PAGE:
Over the weekend, The Morning Call reported that Community Action had offered a proposal to ensure that the benefits of $500 million in new development resulting from the Neighborhood Improvement Zone had a lasting impact on the downtown, its neighborhoods and the residents who live there. The proposal is printed in its entirety, below.
Matt Assad’s article was well done. However, as usual, some of the people in the region who couldn’t find a good word to say about anything, especially our city or my agency or especially me, had the usual mean-spirited comments to post (anonymously, of course) on both the paper’s website and one of the blogs. Cowards, all, or liars in many cases, sometimes I wonder if decent folks are swayed by the lies and accusations.
So, here are a few points I want to make about the proposal in response to some of them:
First, from the day I learned about the size, scope and potential of the NIZ we started working on a proposal. When I was appointed to the Board of the Allentown Neighborhood Improvement Zone Development Authority, Mayor Ed Pawlowski knew that my appointment would result in this kind of effort. This proposal, then, was not a slap-dash effort to undermine Congregations United for Neighborhood Action.
When I learned that CUNA was going to pursue a “community benefits agreement” I sought a meeting with them, through the Lehigh County Conference of Churches. Their new director, Joshua Chishold, had approached me when he came to the area to take the job because he had heard we would be kindred spirits – and we are. So, it made sense to me that I should approach him to discuss this project.
I was hopeful that we could work together. When they pursued their negotiations they excluded Community Action, then publicly declared that I had some kind of conflict. I then went ahead and released the document without their input. However, I remain interested in working together. Indeed, we have a meeting scheduled next week.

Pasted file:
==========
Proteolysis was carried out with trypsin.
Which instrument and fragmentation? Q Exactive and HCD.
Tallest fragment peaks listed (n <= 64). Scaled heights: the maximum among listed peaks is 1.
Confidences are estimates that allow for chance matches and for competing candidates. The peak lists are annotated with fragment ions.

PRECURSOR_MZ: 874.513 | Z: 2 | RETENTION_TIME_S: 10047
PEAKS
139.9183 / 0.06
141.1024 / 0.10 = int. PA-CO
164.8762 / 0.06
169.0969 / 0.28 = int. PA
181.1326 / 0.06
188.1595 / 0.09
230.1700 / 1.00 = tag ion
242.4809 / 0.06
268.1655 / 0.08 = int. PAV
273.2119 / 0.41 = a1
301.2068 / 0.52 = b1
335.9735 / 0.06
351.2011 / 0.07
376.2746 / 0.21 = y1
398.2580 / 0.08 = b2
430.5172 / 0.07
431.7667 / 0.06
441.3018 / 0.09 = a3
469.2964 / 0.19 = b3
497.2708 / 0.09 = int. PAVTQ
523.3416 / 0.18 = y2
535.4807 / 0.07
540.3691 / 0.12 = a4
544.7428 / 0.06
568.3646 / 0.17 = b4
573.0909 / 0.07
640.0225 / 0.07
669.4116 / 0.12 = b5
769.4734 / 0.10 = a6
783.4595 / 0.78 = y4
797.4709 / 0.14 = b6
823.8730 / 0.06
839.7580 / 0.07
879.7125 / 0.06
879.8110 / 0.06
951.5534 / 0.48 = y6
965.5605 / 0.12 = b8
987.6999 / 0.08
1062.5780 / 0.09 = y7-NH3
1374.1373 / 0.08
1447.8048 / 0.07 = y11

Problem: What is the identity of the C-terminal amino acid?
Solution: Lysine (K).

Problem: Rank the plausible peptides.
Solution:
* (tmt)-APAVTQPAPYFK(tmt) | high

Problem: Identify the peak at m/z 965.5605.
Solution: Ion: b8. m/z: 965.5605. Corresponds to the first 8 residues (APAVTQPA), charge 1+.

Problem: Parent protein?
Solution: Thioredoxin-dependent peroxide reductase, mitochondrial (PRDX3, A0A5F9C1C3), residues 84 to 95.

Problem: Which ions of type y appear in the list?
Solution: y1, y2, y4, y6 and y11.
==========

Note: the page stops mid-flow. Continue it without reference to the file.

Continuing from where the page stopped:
Second, the proposal, as the reader will see, is only a framework for a plan. It has room for details, new ideas, and specifics on how to implement it. Nobody is excluded; there is room for plenty of stakeholders to work together to make it happen. This is the way Community Action has pursued many, many problem-solving efforts throughout our history.
Third, the $500,000 we believe can be generated annually to implement the plan exacts no blood from any specific stone, including the developers. It assumes we’ll pursue resources wherever they can be found.
Fourth, we have already begun to pursue those resources, some of which will most certainly go to do things our agency doesn’t do, like operate a central employment office for jobs in the NIZ. Community Action has a long history of developing projects and generating the resources to fund them. And we often do that, even when those projects are not run by our agency. We have a record of building the capacity of the region to solve problems, bringing many to the table and sharing the resources we develop. We can point to more than $700 million in such capacity, from deals with banks when they merge, to the Green Future Fund, to our appeal to the suburbs for funding support for the urban shelters, to sharing our funding from the Obama stimulus.
Finally, Community Action’s work is community-based: its Board of Directors includes individuals representing low-income people and their neighborhoods; the bylaws of our community development subsidiaries in downtown Allentown and south Bethlehem require that at least half of the members of their boards of directors live in the neighborhoods they serve.
So, responsible comments, including complaints and criticism are welcome here. But personal attacks, character assassination, and racist comments are not. We won’t remove them, but count on a response that is intolerant, fighting fire with fire.